- From the Start menu, click Run, type notepad, and then click OK to open Notepad.
- Highlight the following code, right-click the code, and then click Copy. In Notepad, click Paste on the Edit menu to paste the following code:
<%@ Language=VBScript %>
Const vbLogEventTypeError = 1 'Error.
Const vbLogEventTypeWarning = 2 'Warning.
Const vbLogEventTypeInformation = 4 'Information.
set myLog = server.CreateObject("MyEventLog.EventLog")
myLog.LogEvent "Test Event Log by Visual Basic", vbLogEventTypeWarning
Response.Write "Event Logged Successfully using Visual Basic Component!"
set myLog = nothing
- On the File menu, click Save.
- In the Save As dialog box, click the root of your PWS or IIS Web server (which is C:\InetPub\Wwwroot by default). In the Save As Type drop-down list box, click All Files. In the File Name text box, type EventLogVB.asp. Finally, click Save.
Testing Event LoggingTo test event logging, follow these steps:
- Open your browser. If Internet Explorer is installed on your computer, from the Start menu, click Run, type iexplore, and then click OK.
- To test the Event Log page that uses Windows Script Host, type the following address in the Address bar, and then press the ENTER key: http://<YourComputerName>/EventLog.aspTo test the Event Log page that uses a Visual Basic component, type the following address in the Address bar, and then press the ENTER key:http://<YourComputerName>/EventLogVB.asp
- If you can see the messages that you typed in your ASP pages, you can open the event log viewer or event log files to see if the event has been logged.
Where Is My Event Log?
- On Windows 2000-based or Windows NT-based systems, you can use the Event Viewer to read event logs. To open Event Viewer, from the Start menu, point to Programs, point to Administrative Tools, and then click Event Viewer. Click Application Log to see if the test event has been logged.
- If you use Windows Scripting Host to log events on Windows 95-based, Windows-98 based, and Windows Me-based computers, events are logged to the WSH.log file, which is located in the users Windows directory. WSH.log contains a time stamp, the event type, and the text of the log entry.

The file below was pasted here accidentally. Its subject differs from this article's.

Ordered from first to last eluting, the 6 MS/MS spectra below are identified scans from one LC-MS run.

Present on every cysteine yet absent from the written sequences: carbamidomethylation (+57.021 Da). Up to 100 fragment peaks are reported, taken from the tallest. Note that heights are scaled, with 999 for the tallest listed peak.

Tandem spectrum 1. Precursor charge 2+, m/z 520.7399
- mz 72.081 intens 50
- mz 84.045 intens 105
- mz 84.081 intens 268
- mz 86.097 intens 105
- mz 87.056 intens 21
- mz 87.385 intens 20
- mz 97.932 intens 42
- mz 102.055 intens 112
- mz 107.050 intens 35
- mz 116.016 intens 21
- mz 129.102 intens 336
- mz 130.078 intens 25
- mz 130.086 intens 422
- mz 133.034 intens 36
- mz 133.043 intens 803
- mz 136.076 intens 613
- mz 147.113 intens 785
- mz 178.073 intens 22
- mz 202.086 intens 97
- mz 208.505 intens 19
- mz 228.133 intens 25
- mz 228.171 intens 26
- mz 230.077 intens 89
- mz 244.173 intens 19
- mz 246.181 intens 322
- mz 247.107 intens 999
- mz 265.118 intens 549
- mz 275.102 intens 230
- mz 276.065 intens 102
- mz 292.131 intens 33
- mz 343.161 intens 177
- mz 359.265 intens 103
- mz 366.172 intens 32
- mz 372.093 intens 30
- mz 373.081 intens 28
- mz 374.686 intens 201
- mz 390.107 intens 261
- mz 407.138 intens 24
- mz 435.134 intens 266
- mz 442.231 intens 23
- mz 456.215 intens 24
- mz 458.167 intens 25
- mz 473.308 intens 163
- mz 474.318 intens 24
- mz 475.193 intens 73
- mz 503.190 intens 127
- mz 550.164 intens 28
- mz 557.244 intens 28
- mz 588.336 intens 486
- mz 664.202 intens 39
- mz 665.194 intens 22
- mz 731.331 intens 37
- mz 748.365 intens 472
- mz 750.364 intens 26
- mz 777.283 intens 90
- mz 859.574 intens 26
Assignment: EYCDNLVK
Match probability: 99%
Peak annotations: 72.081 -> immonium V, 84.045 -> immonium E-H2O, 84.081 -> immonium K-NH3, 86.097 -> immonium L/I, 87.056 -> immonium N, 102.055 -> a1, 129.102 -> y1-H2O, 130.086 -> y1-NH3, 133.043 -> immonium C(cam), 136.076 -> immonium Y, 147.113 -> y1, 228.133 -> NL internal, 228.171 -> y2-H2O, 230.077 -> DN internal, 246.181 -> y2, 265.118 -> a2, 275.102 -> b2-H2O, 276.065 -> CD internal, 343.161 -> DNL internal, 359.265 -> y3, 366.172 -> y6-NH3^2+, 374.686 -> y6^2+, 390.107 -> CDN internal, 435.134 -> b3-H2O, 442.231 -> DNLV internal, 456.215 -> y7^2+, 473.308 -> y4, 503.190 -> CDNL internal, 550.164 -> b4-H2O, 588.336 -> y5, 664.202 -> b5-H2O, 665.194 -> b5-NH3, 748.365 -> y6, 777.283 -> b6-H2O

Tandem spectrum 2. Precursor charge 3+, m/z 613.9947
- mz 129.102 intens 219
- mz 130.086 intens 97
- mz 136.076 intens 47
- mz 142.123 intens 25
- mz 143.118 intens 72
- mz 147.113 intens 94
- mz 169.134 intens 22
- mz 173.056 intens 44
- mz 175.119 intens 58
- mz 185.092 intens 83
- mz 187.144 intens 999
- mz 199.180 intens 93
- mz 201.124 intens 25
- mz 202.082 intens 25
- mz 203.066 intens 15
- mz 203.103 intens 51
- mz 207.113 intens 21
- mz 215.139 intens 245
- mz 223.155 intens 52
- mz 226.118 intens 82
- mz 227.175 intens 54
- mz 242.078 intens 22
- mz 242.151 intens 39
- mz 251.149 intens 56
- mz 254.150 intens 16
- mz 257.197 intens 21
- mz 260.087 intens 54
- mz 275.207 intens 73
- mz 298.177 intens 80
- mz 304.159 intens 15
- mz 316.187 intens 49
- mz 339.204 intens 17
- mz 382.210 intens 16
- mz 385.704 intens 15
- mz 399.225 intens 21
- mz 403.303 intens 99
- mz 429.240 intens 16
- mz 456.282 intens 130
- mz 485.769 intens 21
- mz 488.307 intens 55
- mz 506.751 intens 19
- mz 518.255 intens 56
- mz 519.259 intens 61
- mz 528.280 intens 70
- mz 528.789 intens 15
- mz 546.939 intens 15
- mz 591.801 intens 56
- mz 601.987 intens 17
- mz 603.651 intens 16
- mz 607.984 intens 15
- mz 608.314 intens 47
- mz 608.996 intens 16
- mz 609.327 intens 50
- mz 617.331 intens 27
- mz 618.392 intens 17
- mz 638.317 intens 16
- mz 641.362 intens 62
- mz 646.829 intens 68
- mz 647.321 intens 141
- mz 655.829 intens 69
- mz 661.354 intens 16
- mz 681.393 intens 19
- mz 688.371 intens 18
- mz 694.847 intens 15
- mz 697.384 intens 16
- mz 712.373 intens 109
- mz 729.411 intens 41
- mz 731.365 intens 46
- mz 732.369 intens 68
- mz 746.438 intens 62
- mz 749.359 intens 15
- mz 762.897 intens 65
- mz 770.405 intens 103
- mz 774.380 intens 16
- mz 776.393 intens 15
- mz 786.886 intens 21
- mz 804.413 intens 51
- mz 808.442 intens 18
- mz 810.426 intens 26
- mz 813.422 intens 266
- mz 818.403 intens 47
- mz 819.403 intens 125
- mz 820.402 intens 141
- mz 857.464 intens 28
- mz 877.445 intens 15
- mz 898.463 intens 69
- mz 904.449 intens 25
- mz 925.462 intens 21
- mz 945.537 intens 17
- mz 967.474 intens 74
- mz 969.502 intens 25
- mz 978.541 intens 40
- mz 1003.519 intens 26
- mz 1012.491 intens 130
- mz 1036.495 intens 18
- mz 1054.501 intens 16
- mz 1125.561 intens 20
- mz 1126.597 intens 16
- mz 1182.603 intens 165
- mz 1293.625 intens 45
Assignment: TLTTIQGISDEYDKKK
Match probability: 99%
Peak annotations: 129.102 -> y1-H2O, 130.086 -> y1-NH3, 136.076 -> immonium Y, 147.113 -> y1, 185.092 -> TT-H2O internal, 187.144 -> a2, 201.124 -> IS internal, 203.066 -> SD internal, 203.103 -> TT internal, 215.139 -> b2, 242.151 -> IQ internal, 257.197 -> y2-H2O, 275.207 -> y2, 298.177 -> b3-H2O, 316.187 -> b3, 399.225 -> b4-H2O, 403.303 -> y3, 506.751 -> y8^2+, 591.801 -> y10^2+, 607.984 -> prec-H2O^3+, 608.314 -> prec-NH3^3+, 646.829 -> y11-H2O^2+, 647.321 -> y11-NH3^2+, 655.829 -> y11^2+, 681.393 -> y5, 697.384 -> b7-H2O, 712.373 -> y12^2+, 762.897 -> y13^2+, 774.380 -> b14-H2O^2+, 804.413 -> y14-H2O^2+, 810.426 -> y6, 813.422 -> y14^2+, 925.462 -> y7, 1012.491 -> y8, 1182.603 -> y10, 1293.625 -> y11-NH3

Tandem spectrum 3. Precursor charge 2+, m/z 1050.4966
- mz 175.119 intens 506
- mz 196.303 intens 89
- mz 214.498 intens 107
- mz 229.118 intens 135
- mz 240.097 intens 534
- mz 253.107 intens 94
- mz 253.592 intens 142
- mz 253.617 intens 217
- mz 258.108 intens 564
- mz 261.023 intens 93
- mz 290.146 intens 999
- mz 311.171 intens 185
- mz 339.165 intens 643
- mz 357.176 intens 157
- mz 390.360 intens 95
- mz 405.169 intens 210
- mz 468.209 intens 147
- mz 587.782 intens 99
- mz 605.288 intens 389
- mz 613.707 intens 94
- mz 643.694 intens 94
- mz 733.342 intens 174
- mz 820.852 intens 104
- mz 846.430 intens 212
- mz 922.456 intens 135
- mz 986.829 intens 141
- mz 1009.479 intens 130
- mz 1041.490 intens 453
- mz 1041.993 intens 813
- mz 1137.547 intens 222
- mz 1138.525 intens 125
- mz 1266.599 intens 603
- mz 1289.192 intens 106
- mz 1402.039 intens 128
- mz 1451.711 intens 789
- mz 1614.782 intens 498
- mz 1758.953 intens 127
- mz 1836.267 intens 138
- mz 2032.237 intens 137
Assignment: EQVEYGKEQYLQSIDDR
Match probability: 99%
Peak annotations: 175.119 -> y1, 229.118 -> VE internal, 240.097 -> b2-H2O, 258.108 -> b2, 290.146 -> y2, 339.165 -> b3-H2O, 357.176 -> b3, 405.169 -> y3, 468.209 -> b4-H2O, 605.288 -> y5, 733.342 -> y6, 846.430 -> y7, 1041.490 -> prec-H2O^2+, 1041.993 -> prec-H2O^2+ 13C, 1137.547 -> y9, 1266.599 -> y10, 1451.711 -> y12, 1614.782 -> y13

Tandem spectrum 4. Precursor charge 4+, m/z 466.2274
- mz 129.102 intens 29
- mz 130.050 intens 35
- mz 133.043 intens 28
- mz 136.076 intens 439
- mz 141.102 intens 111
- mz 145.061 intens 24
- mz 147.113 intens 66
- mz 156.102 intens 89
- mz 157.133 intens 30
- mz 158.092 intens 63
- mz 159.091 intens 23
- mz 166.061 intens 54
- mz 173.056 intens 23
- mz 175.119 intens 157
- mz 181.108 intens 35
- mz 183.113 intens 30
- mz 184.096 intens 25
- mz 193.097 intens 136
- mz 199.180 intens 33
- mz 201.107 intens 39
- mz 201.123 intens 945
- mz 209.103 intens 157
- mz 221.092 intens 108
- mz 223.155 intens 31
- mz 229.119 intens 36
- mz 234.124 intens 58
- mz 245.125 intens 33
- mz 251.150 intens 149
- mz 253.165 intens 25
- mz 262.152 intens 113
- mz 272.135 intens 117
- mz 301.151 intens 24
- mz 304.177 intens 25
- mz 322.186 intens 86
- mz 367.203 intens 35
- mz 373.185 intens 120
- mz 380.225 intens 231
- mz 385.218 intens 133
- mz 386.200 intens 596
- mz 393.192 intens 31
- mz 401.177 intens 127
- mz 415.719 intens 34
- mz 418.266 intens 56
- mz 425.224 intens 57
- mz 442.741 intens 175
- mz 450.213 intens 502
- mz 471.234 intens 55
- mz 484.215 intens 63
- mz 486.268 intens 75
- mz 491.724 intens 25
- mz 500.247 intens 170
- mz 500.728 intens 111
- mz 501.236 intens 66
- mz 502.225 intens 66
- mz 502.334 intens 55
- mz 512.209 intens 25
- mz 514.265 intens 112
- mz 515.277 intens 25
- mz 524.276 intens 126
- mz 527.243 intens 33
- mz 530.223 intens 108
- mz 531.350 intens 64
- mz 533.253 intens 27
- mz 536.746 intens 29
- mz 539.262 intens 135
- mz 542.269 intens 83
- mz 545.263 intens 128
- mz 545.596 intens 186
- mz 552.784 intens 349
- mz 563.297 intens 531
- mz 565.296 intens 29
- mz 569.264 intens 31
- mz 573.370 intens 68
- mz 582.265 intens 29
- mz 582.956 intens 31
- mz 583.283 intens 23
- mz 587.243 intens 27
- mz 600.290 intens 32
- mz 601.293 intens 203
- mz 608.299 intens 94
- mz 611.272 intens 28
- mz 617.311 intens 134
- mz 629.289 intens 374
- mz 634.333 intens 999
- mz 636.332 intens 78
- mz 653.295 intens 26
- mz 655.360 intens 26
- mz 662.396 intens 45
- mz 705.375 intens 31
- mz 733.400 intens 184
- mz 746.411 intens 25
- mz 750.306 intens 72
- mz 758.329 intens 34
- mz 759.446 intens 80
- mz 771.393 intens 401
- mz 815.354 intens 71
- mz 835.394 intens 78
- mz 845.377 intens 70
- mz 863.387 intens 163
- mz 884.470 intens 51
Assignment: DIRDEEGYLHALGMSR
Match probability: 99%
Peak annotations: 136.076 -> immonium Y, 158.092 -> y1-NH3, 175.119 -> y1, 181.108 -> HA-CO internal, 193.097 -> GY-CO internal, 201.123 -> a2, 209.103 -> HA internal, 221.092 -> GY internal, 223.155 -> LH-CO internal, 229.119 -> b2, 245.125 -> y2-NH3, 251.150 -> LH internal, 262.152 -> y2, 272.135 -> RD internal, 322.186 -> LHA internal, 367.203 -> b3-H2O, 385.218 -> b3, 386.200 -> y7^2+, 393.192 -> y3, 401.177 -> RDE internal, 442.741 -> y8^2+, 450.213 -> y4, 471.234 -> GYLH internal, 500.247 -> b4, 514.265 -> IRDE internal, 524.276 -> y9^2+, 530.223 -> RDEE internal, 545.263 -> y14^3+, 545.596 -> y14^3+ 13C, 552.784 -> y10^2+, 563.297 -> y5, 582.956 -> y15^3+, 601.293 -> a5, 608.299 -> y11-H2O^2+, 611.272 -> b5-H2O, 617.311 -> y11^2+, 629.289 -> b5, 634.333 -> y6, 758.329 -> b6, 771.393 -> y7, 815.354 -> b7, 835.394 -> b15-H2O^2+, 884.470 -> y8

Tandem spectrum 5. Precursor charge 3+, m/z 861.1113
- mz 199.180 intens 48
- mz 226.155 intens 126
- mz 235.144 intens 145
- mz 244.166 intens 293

- If you use a Visual Basic component to log events on Windows 95-based, Windows 98-based, and Windows Me-based computer, the events are logged to the Vbevents file if no files are specified in the App.LogPath property of the Visual Basic Application object.
- App.LogEvent only logs in compiled applications.
By design, App.LogEvent does not work when you run the application from Visual Basic Integrated Design Environment (IDE); it only works when your application is in a compiled state. For additional information, click the following article number to view the article in the Microsoft Knowledge Base:161306 App.LogEvent only logs in compiled applications
- You must give the appropriate file permissions for the DLL.
For Web use, you must give file permissions for the DLL to the following accounts:
- Administrators Group
NOTE: If you are not using Anonymous access to the Web site, you must give the Everyone group Read and Execute permissions for the DLL and the /WinNT/System32 directory.
ID articol: 301309 - Ultima examinare: 6 aug. 2012 - Revizie: 1